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Chapter Twenty-Two

"I should have you killed."

Esme's voice was a dangerous murmur, a silk rope garrote. Edward stared, straight-backed, at her desk. His breathing remained slow, steady, and deep.

"I should take you off this operation, rescind your 00, and send you to Greenland to monitor the uranium mining." She gazed at the London skyline, glowing in the fading light of a setting sun. She'd stood guard, watched over this city, this country, this Empire, for so long. So very long.

These past few weeks, watching Edward with his asset, had pleased her in a small, hidden way. She'd allowed herself to have some small joy in his joy. But that was over now.

"You should have the decency to have tendered your resignation. It'd have been the very least right thing you could have done amongst all the wrong."

"There've been a lot of shoulds lately," he replied.

Esme turned and looked at her agent for the first time since he'd walked into her office. His square jaw was tense, but not clenched. His shoulders were straight. No foot-tapping. Edward was no amateur, and Esme didn't expect any such blatant signs of nerves from him. She examined him further: no tightness in his gaze, relaxed hands, neutral spine. This man was sure of himself. Unafraid.

"Hm. True. So. Where's the lovesick puppy that's been frolicking around the office lately?"

"Gone." In Edward's voice was a resolution, a promise. He was decided, one way or the other.

"Good." Esme sat, knees and ankles together, at her desk. "Edward, what you have lost—"

"She was taken from me."

"—you allowed her to be taken!" Esme's eyes snapped to Edward's face. The crack in her voice echoed around the room.

Edward gazed back at her, cold and direct. "I will get her back."

With that, Esme knew. She needn't bother having Edward killed. Either he would return with Bella, or he wouldn't return at all.

"Yes, you will."

Bella floated. Somewhere. Untethered. Unanchored. Hypnotic.


Hypnogogic. That was the word. Falling, falling, free.

She was warm, and happy, and disconnected. Fuzzy, like cotton.

The view with her eyes open was very different from the view with her eyes closed. She didn't know which was real, and she didn't care.

Hands gripped her, pulled her, pushed her. Standing, stumbling, lying down. Through it all, she drifted.

Where was Edward?

"Idiot. You're giving her too much. She's useless if her brain's fried when she wakes up."

"Alice," Esme said. The wall panel behind her slid back. A screen rose in its place, Alice's face front and center. "Sitrep."

"The signals from her ships are still corrupted," Alice said. She had dark red lipstick on and a feather in her hair. She looked like a flapper girl. "We get pings every once and again, but I can't verify their accuracy."

Maps bloomed onscreen as Alice spoke; first, a mess of data points, and second, a curled-up red-orange shape. "Satellite thermals track her heat signature to a small airstrip. Three planes took off within a half hour of her arrival. We're reasonably certain she was on this one, bound for America."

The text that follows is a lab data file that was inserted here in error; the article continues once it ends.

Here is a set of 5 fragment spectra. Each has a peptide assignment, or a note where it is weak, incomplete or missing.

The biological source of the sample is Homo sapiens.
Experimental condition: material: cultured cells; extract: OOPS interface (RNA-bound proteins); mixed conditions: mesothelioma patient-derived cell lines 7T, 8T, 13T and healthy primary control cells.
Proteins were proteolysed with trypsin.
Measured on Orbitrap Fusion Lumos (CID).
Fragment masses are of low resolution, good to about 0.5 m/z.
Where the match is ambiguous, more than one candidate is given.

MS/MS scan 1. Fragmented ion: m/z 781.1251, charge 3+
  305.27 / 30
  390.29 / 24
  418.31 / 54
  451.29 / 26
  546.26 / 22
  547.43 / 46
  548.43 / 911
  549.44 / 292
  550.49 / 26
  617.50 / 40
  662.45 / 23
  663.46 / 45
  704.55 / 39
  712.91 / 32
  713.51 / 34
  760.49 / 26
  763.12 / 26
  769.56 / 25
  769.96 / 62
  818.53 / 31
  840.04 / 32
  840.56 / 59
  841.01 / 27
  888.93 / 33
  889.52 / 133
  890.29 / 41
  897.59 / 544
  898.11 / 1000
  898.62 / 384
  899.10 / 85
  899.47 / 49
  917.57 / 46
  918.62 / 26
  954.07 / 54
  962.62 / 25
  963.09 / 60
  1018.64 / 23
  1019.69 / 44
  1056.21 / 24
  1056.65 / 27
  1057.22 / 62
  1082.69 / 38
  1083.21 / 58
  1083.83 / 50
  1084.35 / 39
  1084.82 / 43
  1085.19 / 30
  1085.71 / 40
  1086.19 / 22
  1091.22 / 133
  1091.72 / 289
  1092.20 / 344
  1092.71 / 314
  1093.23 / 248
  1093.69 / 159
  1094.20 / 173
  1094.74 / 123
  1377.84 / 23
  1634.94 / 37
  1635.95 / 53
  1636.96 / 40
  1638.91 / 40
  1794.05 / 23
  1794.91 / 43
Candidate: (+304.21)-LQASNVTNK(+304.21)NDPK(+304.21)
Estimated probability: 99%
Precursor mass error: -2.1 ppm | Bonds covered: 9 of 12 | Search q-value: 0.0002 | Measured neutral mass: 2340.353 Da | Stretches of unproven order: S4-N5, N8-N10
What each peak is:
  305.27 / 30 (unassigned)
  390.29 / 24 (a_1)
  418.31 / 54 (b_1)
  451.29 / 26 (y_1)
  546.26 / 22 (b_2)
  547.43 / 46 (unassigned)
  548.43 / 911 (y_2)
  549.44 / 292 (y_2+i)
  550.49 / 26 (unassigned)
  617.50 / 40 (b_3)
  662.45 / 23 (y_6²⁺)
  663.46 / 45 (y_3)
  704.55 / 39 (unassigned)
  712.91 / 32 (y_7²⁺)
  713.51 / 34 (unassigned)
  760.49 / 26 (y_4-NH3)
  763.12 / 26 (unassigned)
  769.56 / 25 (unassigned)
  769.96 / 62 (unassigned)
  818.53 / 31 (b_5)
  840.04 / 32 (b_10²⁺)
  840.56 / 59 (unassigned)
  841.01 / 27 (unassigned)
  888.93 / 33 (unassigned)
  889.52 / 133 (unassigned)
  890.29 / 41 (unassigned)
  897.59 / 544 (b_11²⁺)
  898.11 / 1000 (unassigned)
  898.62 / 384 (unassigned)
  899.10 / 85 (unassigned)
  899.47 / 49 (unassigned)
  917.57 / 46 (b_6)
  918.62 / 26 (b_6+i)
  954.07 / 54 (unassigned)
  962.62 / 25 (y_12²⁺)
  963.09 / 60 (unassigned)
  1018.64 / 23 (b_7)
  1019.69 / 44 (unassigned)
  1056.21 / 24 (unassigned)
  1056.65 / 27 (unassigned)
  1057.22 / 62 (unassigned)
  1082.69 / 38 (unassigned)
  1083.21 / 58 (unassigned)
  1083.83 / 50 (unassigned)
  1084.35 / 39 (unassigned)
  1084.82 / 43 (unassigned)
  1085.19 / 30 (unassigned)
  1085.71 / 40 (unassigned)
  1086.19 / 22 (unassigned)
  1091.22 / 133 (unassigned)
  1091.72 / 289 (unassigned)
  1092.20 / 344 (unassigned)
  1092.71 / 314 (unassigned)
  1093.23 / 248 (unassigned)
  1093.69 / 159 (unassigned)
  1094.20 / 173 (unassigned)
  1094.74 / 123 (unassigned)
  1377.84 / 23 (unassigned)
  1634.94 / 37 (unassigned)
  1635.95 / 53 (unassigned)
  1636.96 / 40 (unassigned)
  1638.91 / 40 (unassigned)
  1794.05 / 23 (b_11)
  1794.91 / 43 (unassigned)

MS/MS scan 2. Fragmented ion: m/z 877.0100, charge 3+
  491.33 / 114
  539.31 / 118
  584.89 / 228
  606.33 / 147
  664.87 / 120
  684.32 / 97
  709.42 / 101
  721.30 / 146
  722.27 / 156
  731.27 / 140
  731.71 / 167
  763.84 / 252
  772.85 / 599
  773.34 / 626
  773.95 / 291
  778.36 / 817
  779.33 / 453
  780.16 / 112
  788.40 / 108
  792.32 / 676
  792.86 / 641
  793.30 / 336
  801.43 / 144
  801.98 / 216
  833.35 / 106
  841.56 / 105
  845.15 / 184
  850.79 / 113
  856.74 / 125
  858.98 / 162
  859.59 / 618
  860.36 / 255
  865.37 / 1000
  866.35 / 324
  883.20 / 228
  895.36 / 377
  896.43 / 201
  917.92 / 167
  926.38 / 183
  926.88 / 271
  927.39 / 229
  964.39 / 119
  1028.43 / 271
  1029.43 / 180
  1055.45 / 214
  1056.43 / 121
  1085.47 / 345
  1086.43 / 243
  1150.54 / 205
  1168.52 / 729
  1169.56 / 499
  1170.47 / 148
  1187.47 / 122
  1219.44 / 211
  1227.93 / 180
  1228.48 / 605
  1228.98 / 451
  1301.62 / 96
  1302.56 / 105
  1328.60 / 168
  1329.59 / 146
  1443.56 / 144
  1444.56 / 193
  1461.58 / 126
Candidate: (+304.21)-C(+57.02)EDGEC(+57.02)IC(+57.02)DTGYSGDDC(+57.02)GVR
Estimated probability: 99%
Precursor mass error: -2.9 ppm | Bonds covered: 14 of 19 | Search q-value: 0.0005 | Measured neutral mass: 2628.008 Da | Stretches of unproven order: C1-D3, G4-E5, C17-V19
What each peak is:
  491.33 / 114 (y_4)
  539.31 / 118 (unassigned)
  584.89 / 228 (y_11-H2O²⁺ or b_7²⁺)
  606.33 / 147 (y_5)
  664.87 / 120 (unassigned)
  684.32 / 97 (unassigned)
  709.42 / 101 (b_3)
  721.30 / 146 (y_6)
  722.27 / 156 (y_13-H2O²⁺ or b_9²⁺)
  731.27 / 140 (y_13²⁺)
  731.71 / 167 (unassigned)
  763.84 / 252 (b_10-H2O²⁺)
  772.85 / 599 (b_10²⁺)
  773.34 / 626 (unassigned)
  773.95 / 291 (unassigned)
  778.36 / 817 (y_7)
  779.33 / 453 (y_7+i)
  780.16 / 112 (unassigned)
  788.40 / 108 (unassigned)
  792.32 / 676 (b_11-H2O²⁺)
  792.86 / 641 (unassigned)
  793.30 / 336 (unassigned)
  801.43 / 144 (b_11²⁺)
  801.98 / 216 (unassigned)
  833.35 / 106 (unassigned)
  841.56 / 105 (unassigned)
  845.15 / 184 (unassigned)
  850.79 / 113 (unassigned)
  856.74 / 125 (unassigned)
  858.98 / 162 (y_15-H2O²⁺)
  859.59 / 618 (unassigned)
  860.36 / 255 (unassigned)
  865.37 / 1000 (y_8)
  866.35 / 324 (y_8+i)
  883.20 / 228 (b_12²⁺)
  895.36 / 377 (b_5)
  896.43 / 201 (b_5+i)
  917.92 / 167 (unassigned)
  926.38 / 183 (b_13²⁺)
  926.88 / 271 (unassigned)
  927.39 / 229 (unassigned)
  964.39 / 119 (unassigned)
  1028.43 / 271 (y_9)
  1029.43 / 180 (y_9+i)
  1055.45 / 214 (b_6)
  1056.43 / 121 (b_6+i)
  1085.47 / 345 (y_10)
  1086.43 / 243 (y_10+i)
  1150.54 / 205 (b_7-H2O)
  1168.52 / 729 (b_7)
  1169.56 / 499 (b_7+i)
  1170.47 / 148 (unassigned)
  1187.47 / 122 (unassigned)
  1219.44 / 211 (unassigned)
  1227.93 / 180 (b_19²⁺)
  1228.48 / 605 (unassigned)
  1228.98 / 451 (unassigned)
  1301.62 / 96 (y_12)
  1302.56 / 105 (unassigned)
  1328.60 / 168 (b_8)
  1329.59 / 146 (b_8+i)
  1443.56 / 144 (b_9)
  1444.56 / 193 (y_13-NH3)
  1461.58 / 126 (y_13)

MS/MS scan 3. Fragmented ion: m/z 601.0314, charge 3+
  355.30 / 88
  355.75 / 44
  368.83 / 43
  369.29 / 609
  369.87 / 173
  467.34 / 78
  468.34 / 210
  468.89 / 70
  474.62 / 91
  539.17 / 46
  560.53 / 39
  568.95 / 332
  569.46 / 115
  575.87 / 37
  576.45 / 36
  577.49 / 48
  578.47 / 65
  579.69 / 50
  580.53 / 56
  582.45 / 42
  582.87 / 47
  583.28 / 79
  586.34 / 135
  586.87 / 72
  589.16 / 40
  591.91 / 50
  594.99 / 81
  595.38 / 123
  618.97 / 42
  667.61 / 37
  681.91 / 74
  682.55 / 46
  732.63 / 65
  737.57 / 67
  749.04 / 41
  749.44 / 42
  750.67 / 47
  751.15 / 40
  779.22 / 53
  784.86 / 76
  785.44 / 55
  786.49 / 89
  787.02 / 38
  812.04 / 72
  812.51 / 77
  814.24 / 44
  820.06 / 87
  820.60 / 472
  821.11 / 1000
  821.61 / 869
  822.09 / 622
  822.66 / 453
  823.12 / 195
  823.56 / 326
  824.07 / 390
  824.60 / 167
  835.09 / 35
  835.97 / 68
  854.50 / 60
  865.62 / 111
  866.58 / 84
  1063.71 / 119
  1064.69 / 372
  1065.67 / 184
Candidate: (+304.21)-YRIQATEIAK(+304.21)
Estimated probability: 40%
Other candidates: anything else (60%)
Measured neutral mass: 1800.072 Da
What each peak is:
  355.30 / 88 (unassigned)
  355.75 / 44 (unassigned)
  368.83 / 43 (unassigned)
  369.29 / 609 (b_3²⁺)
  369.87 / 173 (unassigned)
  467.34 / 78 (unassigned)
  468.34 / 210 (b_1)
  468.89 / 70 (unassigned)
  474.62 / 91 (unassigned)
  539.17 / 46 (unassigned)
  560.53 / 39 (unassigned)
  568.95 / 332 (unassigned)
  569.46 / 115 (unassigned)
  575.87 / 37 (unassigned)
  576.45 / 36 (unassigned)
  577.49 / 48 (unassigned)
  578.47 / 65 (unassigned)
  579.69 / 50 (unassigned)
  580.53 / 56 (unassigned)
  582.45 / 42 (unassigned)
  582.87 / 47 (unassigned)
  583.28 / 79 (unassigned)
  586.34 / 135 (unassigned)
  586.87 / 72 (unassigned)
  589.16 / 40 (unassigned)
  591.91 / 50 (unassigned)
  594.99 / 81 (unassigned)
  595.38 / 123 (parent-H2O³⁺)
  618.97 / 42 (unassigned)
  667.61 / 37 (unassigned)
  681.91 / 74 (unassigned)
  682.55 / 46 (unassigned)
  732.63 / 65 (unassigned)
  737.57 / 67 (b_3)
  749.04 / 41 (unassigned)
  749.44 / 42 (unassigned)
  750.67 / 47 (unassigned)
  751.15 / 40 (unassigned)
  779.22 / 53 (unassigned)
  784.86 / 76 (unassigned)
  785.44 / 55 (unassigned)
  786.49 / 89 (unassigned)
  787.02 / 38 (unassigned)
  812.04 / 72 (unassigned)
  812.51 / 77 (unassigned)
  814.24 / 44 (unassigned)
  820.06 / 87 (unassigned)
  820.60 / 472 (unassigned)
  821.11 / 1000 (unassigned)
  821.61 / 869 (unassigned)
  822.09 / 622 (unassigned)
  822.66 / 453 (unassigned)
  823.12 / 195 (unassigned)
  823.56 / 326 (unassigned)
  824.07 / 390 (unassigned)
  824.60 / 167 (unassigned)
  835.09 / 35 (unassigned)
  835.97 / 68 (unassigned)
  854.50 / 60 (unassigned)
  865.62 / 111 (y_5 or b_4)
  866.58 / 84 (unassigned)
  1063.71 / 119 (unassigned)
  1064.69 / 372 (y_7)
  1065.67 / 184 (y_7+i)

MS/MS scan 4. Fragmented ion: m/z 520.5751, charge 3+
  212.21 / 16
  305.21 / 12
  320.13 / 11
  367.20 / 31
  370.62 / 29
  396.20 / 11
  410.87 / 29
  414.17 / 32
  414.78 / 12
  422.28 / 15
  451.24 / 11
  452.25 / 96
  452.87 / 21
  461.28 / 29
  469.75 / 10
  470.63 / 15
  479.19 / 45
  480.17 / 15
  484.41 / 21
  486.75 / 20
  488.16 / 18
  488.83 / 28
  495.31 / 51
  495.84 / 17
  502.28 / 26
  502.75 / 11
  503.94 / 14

"I presume you've already contacted Whitlock," Esme said to Edward. He would have had a backup plan, if Esme had denied him.

"Mm-hmm," he hummed, his eyes locked on the imprecise smudge of color that was the only sign Bella was alive.

"Three planes," Alice muttered. "They were prepared." She didn't want to say it, and really, she didn't have to. The knowledge of the threat hung over the room—James had known where to find Bella and Edward. Had known exactly when and how to take her.

"They were," Esme agreed. "Someone has betrayed us."

"Not Bella."

"No, and she had no good reason to do so. Alice, continue."

"The registered flight plan stated the plane's destination as being Chicago."

"That's the one place we can be certain they haven't gone," Edward said.

"Of course," Alice said. A geographical map of the United States expanded and Alice's face shrunk to a small square in the corner. "The plane touched down on a small, private airstrip outside of Phoenix."

"Phoenix," Esme repeated.

"A major White Fog manufacturing center," Edward said. "The location of Hunter's last assignment."

It was hot. Scratchy. Dry and sandpapery. But only on the outside.

Inside, Bella was fluid, a drop of mercury flowing over curved surfaces. Like a ship at sea.

It was so sweet in here. So light and floating.

But there was something… Something kept Bella from sink-sliding-slipping down into this haze, the impermanence that surrounded her.

What was it. What did she need.

Oh God, what was it? If only she could remember, she could let go and drift — just drift.

It seemed...red, in her mind. Red and black.

"Unfortunately, we lost her there. The hangar is EM shielded, and soon thereafter our satellite passed out of range. I'm sorry, ma'am...Cullen."

Edward clenched his jaw. It wasn't Alice's fault, but he longed to lash out — his rage needed an outlet, though. And soon.

"What do we know? Ownership of the plane, airstrip, surrounding property?" Esme asked.

"Corporate," Alice replied. "Shells within shells."

She brought up tax registries, and Edward and Esme watched as paperwork, files, and images of businessmen flashed over the display. Alice's nails on her keyboard were a rapid, muffled staccato in the background. "Holding companies. Nothing real, just paper...wait. Wait."

The view focused in on one man, an older man with long, dark hair pulled back into a denial-of-middle-age ponytail. In the picture, he smiled — a contorted affectation of easygoing amusement. But his eyes were flat, almost stony.

"I know him," Alice said.

"We know him," Esme replied. "Bring up the file on Aaron Volter."

"'The Vulture,' as he's also known," Edward added.

Volter's file filled up the screen in tiles. Crime scene photographs, newspaper headlines, in-house analyses — page upon page of information categorizing a great number of misdeeds, from transcontinental drug smuggling, evidence of major complicity in the 2008 collapse, to mass murder in Sierra Leone.